Now all roads lead to France and heavy is the tread
Of the living; but the dead returning lightly dance.
Edward Thomas, Roads

Thursday, October 16, 2014

Paris at War's End

This evocative passage from Margaret Macmillan's Paris 1919 led me to ask our contributing editor Tony Langley for supporting images.

Signs of the Great War that had just ended were everywhere: the refugees from the devastated regions in the north; the captured German cannon in the Place de la Concorde and the Champs-Elysées; the piles of rubble and boarded-up windows where German bombs had fallen. A gaping crater marked the Tuileries rose garden. Along the Grand Boulevards the ranks of chestnuts had gaps where trees had been cut for firewood. The great windows in the cathedral of Notre-Dame were missing their stained glass, stored for safety; in their place, pale yellow panes washed the interior with a tepid light. There were severe shortages of coal, milk, and bread. French society bore scars too. While the flags of victory fluttered from the lampposts and windows, limbless men and demobilized soldiers in worn army uniforms begged for change on street corners and almost every other woman wore mourning.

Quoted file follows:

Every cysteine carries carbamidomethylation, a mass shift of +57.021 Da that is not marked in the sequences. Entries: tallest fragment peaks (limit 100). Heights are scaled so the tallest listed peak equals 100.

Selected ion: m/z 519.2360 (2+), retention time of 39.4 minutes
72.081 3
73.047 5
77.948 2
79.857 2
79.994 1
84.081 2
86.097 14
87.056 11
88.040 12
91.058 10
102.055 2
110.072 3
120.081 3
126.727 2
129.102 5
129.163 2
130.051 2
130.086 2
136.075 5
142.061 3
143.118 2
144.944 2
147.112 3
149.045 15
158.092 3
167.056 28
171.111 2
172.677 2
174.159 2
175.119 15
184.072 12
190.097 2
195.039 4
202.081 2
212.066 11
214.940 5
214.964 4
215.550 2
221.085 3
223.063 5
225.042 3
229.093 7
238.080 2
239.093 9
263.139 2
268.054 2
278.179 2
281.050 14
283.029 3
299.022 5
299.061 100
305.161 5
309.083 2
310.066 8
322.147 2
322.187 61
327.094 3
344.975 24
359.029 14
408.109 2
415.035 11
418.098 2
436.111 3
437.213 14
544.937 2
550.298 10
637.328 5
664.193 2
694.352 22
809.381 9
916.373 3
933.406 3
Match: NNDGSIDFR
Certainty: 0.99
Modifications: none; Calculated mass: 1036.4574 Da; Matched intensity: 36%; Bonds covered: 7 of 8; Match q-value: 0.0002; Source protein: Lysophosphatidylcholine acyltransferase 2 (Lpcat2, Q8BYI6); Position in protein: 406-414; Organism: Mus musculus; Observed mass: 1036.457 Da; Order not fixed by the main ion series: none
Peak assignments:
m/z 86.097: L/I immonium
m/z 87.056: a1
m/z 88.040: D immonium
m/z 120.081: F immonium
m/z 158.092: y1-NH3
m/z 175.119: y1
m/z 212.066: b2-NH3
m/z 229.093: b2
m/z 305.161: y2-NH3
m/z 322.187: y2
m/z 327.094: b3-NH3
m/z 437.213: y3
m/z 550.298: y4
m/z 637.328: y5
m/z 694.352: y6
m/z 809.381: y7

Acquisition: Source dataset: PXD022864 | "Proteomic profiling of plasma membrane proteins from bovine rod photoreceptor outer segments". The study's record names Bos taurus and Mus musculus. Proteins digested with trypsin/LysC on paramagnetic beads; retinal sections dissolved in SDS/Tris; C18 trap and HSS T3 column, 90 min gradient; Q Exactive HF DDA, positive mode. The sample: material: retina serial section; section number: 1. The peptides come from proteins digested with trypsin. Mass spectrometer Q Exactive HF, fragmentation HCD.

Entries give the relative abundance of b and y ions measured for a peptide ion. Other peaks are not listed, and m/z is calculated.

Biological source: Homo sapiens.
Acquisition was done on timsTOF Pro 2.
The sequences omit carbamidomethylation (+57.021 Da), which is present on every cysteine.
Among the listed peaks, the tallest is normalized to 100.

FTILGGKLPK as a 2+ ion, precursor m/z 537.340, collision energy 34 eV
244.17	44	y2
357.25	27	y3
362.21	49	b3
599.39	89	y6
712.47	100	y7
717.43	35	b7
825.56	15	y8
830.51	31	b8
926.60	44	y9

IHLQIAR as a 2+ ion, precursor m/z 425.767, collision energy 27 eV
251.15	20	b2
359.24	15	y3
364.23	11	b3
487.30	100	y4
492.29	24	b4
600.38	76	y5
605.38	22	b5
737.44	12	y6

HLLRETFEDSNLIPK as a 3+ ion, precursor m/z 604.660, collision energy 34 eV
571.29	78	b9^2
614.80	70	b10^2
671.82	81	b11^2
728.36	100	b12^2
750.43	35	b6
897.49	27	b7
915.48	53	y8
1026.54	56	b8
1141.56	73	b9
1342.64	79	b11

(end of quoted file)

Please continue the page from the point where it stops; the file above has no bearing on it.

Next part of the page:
Actual Scene at Place de la Concorde

Wounded Soldiers at a Paris Parade

Damage from the Paris Gun


  1. Always enjoy seeing the postcards from WW I. Paris 1919 is a very good read and shows how Wilson's efforts for "war to end wars foundered on Allied intransigence over their original war aims and deals made to draw more nations into the war, particularly Italy. Much of what occurred in Paris laid the foundation for the rise of Fascism

  2. The Paris Kannonen left a larger crater than I would have thought, no doubt coming down from a great height had something to do with it. Anyone know of any stories from the civilians; I don't think it would have been heard except for a few seconds before impact (splash) ?